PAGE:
after a run day.

I’ve been playing with a deliberately loose style, and I’m discovering that it’s a fine line between messy and interesting.

My writing here does not usually mention that on some days of the week when I’m not trying to be an artist, I’m trying to be a runner. It also doesn’t really mention that I’ve been struggling with that latter goal for about seven months after a knee injury.

On the other hand, things have been improving and today I went for a pleasant winter training run with my friends.

I have also been recording some video for a little series that I’m putting together, and between shots another friend of mine nabbed my camera and suggested that she take some video of me “for a change.” Sadly, she didn’t quite figure it out and instead took a few still photos…. but photos of anything but stillness. She held the camera behind her back and snapped a couple seconds of failed-video but successful pictures.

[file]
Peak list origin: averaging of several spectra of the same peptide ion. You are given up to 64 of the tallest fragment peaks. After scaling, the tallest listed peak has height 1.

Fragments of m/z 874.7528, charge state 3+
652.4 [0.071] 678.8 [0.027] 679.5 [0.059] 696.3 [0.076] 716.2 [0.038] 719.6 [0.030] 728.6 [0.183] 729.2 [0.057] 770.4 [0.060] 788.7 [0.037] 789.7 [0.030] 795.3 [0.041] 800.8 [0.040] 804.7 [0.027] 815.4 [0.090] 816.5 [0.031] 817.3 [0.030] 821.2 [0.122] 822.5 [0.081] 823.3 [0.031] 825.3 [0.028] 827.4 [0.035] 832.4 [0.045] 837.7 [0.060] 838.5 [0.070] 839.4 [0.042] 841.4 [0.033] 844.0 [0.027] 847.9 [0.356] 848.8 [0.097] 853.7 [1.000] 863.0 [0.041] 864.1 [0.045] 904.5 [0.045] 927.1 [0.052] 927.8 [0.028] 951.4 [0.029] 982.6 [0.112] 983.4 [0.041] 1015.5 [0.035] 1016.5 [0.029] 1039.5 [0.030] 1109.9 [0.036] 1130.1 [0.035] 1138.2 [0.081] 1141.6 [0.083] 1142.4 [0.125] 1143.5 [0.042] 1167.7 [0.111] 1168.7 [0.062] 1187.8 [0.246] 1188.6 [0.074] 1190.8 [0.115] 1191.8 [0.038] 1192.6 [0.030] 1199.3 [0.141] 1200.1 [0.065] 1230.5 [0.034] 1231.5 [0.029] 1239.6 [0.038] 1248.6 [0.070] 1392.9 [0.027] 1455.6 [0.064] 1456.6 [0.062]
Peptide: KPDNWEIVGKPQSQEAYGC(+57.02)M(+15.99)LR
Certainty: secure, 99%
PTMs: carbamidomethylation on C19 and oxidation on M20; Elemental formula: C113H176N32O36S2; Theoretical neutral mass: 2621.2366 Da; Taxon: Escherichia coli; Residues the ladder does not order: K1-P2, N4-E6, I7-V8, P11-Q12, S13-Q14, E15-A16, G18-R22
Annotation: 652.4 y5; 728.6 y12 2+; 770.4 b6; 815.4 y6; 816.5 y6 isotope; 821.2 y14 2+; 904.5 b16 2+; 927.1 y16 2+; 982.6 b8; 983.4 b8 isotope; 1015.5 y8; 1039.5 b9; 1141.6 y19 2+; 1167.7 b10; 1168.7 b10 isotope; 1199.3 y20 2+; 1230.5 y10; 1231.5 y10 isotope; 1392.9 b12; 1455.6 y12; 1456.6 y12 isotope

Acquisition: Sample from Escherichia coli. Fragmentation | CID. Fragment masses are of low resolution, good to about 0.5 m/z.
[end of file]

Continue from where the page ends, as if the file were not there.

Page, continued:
loose and fast

Trying to capture motion is a tricky thing. When I drew cartoons, I could easily emphasize motion by a few little woosh-lines behind the character. But when sketching, I've been playing with the idea of quick and simple drawings, fast squiggly sketches that ignore certainty in their lines and definition in their shape. I painted this simple drawing with a big brush and sloppy edges and a broad dynamic range of colour depth, trying to blur the edges in a way that a camera might, and in fact did in this photo, to suggest the subject was moving too fast to capture more accurately. I think it's a skill I need to keep working on.

After I downloaded my camera I discovered her mistake (and my gain) in the form of a trio of blurry photos of myself running down a suburban street and another friend making faces to the camera beside me.

Subject matter for a sketch journal should not be boring, static scenes, but instead capture the fluidity of everyday life. I plan to let this picture fully dry and then do some writing around the edges to fill out the page, just like have for a dozen pages before it.

And I think the subject of being able to run again is very appropriate… and just like the painting, a little messy around the edges.